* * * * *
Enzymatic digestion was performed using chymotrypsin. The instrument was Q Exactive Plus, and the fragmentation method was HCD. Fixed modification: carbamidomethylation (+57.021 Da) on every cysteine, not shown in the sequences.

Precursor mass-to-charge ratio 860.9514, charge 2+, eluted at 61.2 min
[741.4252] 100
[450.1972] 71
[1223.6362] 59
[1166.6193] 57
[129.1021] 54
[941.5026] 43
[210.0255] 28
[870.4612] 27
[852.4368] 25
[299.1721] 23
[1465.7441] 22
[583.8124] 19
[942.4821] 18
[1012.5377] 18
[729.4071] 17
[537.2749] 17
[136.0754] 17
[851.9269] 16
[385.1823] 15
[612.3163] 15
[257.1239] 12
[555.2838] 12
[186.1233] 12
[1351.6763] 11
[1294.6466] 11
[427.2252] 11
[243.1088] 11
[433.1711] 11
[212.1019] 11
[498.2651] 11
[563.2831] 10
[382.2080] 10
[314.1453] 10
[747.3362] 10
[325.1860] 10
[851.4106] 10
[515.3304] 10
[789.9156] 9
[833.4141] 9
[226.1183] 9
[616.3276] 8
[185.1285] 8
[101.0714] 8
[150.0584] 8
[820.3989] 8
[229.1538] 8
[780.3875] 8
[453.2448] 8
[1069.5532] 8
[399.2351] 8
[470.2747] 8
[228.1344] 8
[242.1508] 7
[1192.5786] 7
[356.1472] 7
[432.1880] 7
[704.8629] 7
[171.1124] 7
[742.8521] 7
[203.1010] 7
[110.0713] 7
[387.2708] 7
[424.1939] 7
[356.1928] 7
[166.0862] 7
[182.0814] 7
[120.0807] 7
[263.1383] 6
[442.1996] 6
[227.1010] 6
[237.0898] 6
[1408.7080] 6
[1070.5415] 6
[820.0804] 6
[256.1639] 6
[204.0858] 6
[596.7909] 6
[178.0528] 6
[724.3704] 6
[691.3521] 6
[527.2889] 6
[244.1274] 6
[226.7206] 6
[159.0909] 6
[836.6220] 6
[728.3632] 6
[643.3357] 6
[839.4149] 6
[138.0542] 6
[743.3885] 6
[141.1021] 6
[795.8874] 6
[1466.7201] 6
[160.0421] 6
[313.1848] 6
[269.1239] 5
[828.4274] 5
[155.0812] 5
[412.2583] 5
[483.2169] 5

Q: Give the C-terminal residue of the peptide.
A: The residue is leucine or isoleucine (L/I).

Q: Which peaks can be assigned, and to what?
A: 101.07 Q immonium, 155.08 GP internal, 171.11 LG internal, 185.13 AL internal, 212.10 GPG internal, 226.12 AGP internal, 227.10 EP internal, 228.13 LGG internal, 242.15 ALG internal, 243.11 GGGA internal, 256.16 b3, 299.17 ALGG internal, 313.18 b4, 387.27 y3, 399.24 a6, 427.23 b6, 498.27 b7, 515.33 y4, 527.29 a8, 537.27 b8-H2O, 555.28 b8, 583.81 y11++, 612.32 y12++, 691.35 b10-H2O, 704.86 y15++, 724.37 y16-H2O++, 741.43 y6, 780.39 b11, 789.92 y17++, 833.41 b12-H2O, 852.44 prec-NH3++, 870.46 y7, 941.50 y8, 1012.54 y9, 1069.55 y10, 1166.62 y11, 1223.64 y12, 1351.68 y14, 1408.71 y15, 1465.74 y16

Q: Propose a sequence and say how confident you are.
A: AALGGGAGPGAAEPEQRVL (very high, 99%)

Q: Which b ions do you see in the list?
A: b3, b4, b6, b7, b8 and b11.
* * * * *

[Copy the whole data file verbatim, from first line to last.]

Enzymatic digestion was performed using chymotrypsin. The instrument was Q Exactive Plus, and the fragmentation method was HCD. Fixed modification: carbamidomethylation (+57.021 Da) on every cysteine, not shown in the sequences.

Precursor mass-to-charge ratio 860.9514, charge 2+, eluted at 61.2 min
[741.4252] 100
[450.1972] 71
[1223.6362] 59
[1166.6193] 57
[129.1021] 54
[941.5026] 43
[210.0255] 28
[870.4612] 27
[852.4368] 25
[299.1721] 23
[1465.7441] 22
[583.8124] 19
[942.4821] 18
[1012.5377] 18
[729.4071] 17
[537.2749] 17
[136.0754] 17
[851.9269] 16
[385.1823] 15
[612.3163] 15
[257.1239] 12
[555.2838] 12
[186.1233] 12
[1351.6763] 11
[1294.6466] 11
[427.2252] 11
[243.1088] 11
[433.1711] 11
[212.1019] 11
[498.2651] 11
[563.2831] 10
[382.2080] 10
[314.1453] 10
[747.3362] 10
[325.1860] 10
[851.4106] 10
[515.3304] 10
[789.9156] 9
[833.4141] 9
[226.1183] 9
[616.3276] 8
[185.1285] 8
[101.0714] 8
[150.0584] 8
[820.3989] 8
[229.1538] 8
[780.3875] 8
[453.2448] 8
[1069.5532] 8
[399.2351] 8
[470.2747] 8
[228.1344] 8
[242.1508] 7
[1192.5786] 7
[356.1472] 7
[432.1880] 7
[704.8629] 7
[171.1124] 7
[742.8521] 7
[203.1010] 7
[110.0713] 7
[387.2708] 7
[424.1939] 7
[356.1928] 7
[166.0862] 7
[182.0814] 7
[120.0807] 7
[263.1383] 6
[442.1996] 6
[227.1010] 6
[237.0898] 6
[1408.7080] 6
[1070.5415] 6
[820.0804] 6
[256.1639] 6
[204.0858] 6
[596.7909] 6
[178.0528] 6
[724.3704] 6
[691.3521] 6
[527.2889] 6
[244.1274] 6
[226.7206] 6
[159.0909] 6
[836.6220] 6
[728.3632] 6
[643.3357] 6
[839.4149] 6
[138.0542] 6
[743.3885] 6
[141.1021] 6
[795.8874] 6
[1466.7201] 6
[160.0421] 6
[313.1848] 6
[269.1239] 5
[828.4274] 5
[155.0812] 5
[412.2583] 5
[483.2169] 5

Q: Give the C-terminal residue of the peptide.
A: The residue is leucine or isoleucine (L/I).

Q: Which peaks can be assigned, and to what?
A: 101.07 Q immonium, 155.08 GP internal, 171.11 LG internal, 185.13 AL internal, 212.10 GPG internal, 226.12 AGP internal, 227.10 EP internal, 228.13 LGG internal, 242.15 ALG internal, 243.11 GGGA internal, 256.16 b3, 299.17 ALGG internal, 313.18 b4, 387.27 y3, 399.24 a6, 427.23 b6, 498.27 b7, 515.33 y4, 527.29 a8, 537.27 b8-H2O, 555.28 b8, 583.81 y11++, 612.32 y12++, 691.35 b10-H2O, 704.86 y15++, 724.37 y16-H2O++, 741.43 y6, 780.39 b11, 789.92 y17++, 833.41 b12-H2O, 852.44 prec-NH3++, 870.46 y7, 941.50 y8, 1012.54 y9, 1069.55 y10, 1166.62 y11, 1223.64 y12, 1351.68 y14, 1408.71 y15, 1465.74 y16

Q: Propose a sequence and say how confident you are.
A: AALGGGAGPGAAEPEQRVL (very high, 99%)

Q: Which b ions do you see in the list?
A: b3, b4, b6, b7, b8 and b11.